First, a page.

Kanjidex: Collect the Kanji!


Last week, I released a new app called “Kanjidex”. In this post, I’ll talk about my goals for the app and reflect on the development process.

You can download it for free Android or iOS.

Introducing Kanjidex

Similar to the famous Pokédex, Kanjidex collects information on kanji you see in the wild. You take a photo, crop out the kanji, and label it. The main screen tracks your progress towards a “learning goal”.


I had two, simple goals for the app.

  1. First, I wanted to make an app following the Unix philosophy, “Make each program do one thing well.” This isn’t going to be your home base for kanji study.
  2. Second, I wanted to make the app paid, or otherwise have a paid feature. My personal goal this year is “to sell something”, and this is my first attempt.

Development Process


I started out with just a simple flow/feature list combination. Here’s what it looked like in the very, very early stages:

Tutorial ->
Home ->
  -> Snap Kanji
    -> Take photo
    -> Crop photo
    -> Annotate photo kanji
      -> Kanji entry 
        - by keyboard entry
        - by radical
        - by handwriting recognition
      -> Replace existing photo
  -> Kanji Gallery
    -> sort by
      - Genki chapter
      - grade level
      - JLPT level
      - RTK order
  -> Review Kanji (spaced repetition)
    -> Question: location and clozed image
    -> Answer: location, original image, and kanji data
  -> Settings
    -> Reset data
    -> Import data
    -> Export data
    -> Export Anki
    -> Review settings
    -> Review alerts

There are some incredibly difficult features in this list. The implementation of a review system from scratch could take weeks. Handwriting recognition would mean finding or training a model, and then figuring out how to deploy that in a cross-platform way.

I realized how difficult those ideas were from an engineering perspective, and that they probably don’t align with my first goal - to focus the app and therefore simplify it. I opted to throw essentially every feature outside its core purpose: to take and manage photos of kanji.

In doing so, I wound up with a very approachable minimum set of features. After putting together that list, my confidence that I could actually build and release this thing skyrocketed.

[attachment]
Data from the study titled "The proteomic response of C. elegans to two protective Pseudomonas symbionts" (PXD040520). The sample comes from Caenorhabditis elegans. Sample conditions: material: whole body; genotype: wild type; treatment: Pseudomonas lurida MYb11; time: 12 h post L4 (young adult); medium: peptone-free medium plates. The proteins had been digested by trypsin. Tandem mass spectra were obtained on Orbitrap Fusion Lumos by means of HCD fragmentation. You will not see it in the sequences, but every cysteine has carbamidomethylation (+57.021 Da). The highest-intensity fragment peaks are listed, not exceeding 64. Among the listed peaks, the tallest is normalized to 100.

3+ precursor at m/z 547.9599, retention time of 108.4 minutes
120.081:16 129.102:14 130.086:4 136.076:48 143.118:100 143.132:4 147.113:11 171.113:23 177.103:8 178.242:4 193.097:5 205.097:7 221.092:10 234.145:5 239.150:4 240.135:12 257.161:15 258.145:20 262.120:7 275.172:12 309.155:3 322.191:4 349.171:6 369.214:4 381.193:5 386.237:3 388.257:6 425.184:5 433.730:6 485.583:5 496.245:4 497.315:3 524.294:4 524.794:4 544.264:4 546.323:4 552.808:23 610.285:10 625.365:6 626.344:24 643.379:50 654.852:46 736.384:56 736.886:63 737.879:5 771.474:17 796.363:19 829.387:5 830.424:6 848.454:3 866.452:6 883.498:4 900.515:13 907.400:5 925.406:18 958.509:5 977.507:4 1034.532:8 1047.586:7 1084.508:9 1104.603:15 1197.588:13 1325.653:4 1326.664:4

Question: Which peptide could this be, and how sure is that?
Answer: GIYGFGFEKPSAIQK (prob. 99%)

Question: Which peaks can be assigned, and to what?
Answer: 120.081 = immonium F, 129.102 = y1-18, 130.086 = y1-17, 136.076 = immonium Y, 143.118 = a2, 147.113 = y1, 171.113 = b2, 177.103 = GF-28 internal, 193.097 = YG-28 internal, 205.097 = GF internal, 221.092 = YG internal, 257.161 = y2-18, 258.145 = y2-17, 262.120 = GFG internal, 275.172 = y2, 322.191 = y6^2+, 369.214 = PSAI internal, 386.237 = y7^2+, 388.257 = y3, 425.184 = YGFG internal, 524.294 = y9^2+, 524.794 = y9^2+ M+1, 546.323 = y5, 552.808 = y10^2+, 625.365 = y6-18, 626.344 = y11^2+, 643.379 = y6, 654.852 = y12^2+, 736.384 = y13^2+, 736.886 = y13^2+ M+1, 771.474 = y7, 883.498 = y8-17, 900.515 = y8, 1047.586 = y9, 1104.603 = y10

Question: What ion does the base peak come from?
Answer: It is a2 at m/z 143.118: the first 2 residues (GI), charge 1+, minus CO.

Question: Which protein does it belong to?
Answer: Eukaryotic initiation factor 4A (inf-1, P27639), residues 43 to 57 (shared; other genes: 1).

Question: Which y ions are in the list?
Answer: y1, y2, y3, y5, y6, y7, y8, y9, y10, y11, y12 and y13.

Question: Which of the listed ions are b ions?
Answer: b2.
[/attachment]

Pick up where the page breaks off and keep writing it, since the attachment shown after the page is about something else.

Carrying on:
I wrote the app in two stages, pre-design and post-design.

I am not a designer, so I decided to purchase an icon and design on Fiverr, a freelancing website. However, freelancers require a lot of instructions, which means you generally have to know what you want. This is an unfortunate chicken-and-egg problem for apps that don’t exist yet.

Naturally, I didn’t really know what I wanted yet, so I opted to first build a feature-complete app with no design. I sent that version’s screenshots along with a requirements document to some designers, and implemented the best design I received.

The actual design was even better than what I was able to implement, especially around the indicator. I had to throw out some bells and whistles.

Here’s the home page before and after the design phase:

Before After

Freelancer Costs

I ended up requesting designs and icons from a total of four designers across the world. The total cost for all work done was just under $100. Of course, I only used one of the designers' home pages and icons.

It was my first time contracting design services. As I didn’t have any favorites to come back to, I felt it was a good idea to be able to compare works. Ultimately it cost me more money, but I now understand approximately how much it costs to get a decent design.


After finishing up the design implementation, I immediately headed to release… as a paid app. This is where I realized the app’s features were too weak to buy outright. Upfront purchase was not the right business model here.

I have never implemented in-app purchases before, but the time was ripe. After “finishing” the app, I went back and implemented a data import/export feature and stuck it behind a “Kanjidex Pro” paywall.

After implementing the in-app purchase, I released the app to both app stores. My friends found some bugs right away, so I had to release a couple times.


Once everything was out there, I sent e-mails and texts to all of my friends. But the part that helped the most was reaching out to a teacher at my old Japanese school. She went and posted the app’s link in the school’s Discord, which I believe has powered essentially all the downloads thus far.

Here’s a snippet of the stats from iOS App Store as of this morning:


Kanjidex has about ~500 downloads across both app stores in less than a week. Unfortunately, there are still zero sales.

Given those initial results, here are my thoughts.

I now understand that what I built is actually quite similar to market research. I wanted to test out a core idea, but didn’t have a good way to feel out a need for it. Since I’m an engineer, I had the skills to actually release it in order test its demand.

I will be thinking about my future apps in the same way, only investing further resources if I see the app grow.